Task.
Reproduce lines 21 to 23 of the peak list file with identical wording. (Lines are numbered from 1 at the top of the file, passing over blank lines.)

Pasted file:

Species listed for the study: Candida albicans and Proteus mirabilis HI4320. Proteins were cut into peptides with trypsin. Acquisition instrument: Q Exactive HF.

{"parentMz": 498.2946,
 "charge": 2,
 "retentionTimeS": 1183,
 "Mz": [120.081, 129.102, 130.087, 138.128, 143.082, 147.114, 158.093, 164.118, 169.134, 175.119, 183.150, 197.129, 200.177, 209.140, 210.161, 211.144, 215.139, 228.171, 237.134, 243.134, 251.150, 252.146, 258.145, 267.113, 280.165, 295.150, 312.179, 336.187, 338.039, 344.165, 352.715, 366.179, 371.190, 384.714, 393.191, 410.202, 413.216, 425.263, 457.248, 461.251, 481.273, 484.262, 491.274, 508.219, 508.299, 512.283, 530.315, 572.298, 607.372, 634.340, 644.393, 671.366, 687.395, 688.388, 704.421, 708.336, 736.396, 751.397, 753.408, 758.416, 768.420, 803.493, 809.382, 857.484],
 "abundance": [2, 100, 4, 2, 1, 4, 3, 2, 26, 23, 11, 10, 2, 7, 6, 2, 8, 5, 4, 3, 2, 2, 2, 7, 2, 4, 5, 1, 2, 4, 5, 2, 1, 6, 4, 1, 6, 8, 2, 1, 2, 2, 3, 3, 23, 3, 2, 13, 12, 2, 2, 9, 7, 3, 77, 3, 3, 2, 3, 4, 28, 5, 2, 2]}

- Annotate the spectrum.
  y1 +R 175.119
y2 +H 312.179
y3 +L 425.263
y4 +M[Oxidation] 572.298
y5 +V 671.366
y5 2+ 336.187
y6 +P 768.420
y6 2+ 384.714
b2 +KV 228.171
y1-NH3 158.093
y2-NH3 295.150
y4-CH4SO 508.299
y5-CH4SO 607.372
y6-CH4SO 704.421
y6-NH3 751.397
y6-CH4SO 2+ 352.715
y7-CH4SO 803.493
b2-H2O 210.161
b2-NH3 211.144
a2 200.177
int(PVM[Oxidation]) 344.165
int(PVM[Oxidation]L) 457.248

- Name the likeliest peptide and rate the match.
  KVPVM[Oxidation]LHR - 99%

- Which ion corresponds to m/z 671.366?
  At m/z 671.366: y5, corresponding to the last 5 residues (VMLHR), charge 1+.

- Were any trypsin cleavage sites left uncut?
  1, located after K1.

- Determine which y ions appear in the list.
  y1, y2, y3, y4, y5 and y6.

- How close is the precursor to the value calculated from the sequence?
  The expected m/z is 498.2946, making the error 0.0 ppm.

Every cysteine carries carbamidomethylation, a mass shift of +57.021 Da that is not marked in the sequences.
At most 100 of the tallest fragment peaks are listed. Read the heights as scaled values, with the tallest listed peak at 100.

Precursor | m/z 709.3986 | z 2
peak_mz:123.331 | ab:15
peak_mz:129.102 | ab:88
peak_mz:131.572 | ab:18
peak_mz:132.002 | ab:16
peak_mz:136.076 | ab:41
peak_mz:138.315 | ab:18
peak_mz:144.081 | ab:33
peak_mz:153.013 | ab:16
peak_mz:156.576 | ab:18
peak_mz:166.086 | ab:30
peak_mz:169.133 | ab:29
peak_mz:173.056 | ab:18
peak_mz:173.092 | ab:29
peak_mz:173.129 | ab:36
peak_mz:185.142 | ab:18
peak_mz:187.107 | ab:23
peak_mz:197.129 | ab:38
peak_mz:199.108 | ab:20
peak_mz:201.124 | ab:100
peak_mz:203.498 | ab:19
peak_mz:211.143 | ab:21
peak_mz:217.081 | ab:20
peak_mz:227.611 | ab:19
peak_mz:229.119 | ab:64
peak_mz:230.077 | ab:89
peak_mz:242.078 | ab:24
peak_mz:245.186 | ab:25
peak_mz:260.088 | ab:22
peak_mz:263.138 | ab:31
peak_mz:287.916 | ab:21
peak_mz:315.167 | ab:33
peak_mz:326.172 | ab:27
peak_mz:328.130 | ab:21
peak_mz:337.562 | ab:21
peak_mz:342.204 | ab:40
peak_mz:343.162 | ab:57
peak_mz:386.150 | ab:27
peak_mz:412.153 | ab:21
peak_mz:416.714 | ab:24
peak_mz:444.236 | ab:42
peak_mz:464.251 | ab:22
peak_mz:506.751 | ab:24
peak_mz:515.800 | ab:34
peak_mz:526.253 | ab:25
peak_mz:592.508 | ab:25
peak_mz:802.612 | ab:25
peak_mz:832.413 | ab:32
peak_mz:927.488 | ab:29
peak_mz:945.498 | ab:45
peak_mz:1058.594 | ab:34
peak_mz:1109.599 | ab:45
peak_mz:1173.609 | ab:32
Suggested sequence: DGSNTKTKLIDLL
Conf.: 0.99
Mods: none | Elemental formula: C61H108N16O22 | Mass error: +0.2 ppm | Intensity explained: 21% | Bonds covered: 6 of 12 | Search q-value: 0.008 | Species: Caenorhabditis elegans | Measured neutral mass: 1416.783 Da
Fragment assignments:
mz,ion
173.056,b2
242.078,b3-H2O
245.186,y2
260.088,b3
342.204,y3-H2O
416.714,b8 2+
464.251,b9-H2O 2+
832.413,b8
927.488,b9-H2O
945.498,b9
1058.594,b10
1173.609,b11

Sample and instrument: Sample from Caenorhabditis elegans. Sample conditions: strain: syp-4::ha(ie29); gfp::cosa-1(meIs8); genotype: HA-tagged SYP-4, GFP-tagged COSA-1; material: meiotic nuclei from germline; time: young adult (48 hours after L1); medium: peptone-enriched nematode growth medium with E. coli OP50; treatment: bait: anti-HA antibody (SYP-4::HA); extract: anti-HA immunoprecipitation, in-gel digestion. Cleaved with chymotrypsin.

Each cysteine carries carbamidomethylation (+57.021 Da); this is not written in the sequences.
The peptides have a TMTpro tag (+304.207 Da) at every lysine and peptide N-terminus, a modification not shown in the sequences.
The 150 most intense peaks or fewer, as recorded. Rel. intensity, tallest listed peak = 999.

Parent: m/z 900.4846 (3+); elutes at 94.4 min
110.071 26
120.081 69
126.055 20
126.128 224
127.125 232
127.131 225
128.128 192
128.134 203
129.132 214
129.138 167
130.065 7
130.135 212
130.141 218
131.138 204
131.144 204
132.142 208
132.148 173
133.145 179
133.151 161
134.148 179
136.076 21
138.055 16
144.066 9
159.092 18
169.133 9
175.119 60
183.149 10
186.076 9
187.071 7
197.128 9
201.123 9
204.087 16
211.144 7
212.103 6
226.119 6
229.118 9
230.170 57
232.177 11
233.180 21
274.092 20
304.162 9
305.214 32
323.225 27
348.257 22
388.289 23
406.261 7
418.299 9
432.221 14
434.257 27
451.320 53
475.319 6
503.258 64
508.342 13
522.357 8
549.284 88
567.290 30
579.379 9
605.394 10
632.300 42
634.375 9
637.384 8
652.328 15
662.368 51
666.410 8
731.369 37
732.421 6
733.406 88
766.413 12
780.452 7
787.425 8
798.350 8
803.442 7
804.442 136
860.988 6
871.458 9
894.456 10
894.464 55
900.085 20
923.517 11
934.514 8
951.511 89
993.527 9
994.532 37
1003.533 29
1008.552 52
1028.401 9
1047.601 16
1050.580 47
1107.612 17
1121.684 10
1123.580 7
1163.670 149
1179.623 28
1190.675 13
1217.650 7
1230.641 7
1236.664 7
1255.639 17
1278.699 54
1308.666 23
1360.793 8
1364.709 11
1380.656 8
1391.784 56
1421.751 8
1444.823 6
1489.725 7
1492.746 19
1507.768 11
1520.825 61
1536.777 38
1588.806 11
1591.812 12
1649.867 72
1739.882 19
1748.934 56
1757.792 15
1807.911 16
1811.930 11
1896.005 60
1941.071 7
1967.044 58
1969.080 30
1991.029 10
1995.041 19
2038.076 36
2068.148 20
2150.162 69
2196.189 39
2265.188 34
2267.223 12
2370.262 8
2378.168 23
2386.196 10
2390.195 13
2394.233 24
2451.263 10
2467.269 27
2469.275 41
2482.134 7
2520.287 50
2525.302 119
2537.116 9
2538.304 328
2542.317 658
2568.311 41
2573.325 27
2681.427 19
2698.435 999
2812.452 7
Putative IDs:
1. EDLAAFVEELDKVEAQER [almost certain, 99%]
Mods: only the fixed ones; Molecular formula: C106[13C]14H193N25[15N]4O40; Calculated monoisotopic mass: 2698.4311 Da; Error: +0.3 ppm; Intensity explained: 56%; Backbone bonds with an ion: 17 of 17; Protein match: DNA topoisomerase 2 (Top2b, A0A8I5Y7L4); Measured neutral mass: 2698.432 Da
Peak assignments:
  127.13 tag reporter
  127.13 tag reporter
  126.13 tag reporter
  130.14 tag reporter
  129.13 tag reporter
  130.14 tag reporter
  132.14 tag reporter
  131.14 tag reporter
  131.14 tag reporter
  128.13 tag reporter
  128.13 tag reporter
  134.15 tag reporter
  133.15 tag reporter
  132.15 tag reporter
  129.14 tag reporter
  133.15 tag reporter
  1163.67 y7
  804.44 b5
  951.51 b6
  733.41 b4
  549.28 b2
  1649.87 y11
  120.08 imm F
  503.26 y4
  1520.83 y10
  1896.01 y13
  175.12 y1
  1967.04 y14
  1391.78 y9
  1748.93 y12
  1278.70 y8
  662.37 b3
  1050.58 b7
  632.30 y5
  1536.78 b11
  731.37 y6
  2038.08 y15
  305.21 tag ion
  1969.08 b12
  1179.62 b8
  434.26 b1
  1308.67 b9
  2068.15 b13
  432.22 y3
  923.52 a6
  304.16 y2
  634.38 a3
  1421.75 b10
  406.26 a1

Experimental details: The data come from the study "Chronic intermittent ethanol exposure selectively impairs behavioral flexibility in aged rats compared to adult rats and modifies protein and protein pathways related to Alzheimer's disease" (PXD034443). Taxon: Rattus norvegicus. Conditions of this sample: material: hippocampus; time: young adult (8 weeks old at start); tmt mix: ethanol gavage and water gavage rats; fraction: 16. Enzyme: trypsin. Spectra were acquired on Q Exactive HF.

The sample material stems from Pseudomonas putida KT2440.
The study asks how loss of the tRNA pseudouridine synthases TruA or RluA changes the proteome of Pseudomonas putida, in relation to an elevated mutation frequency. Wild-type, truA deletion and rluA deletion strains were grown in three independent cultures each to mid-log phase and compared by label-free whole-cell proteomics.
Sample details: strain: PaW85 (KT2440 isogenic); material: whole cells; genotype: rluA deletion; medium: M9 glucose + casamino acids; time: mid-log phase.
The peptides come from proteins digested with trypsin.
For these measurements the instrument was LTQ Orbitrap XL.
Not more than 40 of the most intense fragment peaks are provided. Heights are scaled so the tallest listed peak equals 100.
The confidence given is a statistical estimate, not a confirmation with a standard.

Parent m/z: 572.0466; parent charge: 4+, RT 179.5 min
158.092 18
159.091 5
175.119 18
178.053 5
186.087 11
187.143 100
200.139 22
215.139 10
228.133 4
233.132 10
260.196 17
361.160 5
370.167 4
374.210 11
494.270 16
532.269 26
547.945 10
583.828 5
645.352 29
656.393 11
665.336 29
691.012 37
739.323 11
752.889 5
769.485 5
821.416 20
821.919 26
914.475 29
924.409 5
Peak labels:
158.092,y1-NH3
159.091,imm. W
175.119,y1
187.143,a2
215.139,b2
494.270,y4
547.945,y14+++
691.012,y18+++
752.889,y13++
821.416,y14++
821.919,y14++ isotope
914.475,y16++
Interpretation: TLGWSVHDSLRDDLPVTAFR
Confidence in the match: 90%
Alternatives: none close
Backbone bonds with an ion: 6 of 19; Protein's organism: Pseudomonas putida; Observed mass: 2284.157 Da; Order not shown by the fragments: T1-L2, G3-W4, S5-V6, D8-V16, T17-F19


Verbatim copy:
y6-CH4SO 704.421
y6-NH3 751.397
y6-CH4SO 2+ 352.715